The situational awareness of any air attack and defence relies on the crucial data communications and its networking. On this aspect the integration of Link 16 offers air superiority for the military forces. Read on to know more about it…
Most of the modern military have rightly understood that the rapid transfer of information across the battlefield can give military forces a decided edge against its opponents. Over the years, the different services have adopted a variety of manned and unmanned aircraft with increasingly advanced communications gear and data-links, but have not always upgraded older types, creating a complex web of different systems that often can’t “talk” to each other directly.
In any Air Force Special Operations Command, the special tactics airmen assigned to the command include Combat Controllers, Joint Tactical Air Controllers, and others, who variously coordinate air strikes and air drops, manage airfield operations and communications at austere locations, and often assist with mission planning, among various other specialized duties. It’s no surprise special tactics personnel have to have a good working understanding of the communications and data sharing capabilities of various aircraft. Prominently at the top of the game are depictions of what aircraft have the common data link known as Link 16.
About Link 16
First of all, the ink 16 is used by western platforms which is a set of rules and not specs, hardware or software. Link 16 refers to airborne information-distribution data links that enable combat aircraft to share sensor information in a common tactical picture.
The Link 16 is a U.S. and NATO military tactical data exchange network for aircraft, ships, ground forces, and smart munitions. In addition to creating a common tactical picture, Link 16 enables military forces working together to share text messages, imagery, and digital voice communications.
The primary purpose of Link 16 is as an air and missile defense command and control system. It is typically employed for national air defense, linking numerous air defense assets with sea- and land-based platforms such as Aegis-equipped vessels, ground-based sensors, and surface-to-air missile systems. Once interconnected via Link 16, these various systems are capable of establishing a COP within the national airspace, allowing commanders to identify threats and deal with them accordingly.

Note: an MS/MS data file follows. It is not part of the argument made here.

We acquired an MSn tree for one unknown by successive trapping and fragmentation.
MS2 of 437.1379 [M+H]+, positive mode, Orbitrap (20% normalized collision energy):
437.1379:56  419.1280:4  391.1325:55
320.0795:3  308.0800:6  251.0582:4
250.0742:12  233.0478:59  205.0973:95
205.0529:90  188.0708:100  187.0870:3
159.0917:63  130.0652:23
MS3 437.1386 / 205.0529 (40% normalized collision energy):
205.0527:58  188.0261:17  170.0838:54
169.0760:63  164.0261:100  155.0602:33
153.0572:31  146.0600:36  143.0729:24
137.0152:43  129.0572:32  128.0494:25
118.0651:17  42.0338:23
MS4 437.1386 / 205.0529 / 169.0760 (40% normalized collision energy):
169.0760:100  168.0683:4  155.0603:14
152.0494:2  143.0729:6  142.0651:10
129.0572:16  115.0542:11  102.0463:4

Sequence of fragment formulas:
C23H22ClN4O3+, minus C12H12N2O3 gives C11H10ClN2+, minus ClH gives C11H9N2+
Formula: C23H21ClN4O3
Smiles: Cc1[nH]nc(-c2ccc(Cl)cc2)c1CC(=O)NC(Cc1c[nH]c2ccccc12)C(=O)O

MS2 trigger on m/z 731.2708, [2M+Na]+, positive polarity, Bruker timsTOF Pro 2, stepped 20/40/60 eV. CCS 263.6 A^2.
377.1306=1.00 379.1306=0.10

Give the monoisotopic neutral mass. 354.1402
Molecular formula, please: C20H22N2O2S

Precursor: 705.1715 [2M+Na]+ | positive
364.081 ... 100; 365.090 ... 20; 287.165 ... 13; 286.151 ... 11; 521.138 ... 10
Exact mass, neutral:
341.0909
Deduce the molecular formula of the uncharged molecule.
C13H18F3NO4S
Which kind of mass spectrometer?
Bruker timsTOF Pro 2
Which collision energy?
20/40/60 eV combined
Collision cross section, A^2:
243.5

Aircrafts Using Link 16
Aircraft that use Link 16 include the F-15, F-16, Eurofighter, F/A-18, and Mirage 2000 jet fighters. One problem with Link 16, however, is its RF signature, which the enemy can use to detect and track Link 16-equipped aircraft. The other challenge that is evident today is that Link-16, is not compatible with all types of military aircraft.
In the US military, aircrafts that use Link 16 which are of foreign types, are Dassault Rafale and Eurofighter Typhoon, which American special operations airmen might come into contact with during coalition operations. Currently, the US Defense is planning to add Link 16 capability to more than a dozen in-service types, such as the Marine Corps AH-1Z gunship helicopters and MV-22 Osprey tilt-rotors and the entire U.S. Army special operations helicopter fleet.
One can say that one of the key factor of combat effectiveness of the US built F-16 platform is the use of Link 16. In simple words, the Link-16 data system is a small, set of boxes, but it is this which has ensured that the F-16 has been able to shoot down every fighter jets of enemy countries. The Link 16 system increases the situational awareness of the pilot and has been key to the supremacy of western electronics, which have decisively trumped an eastern focus on kinetics. In short, the Link-16 is the real war winner.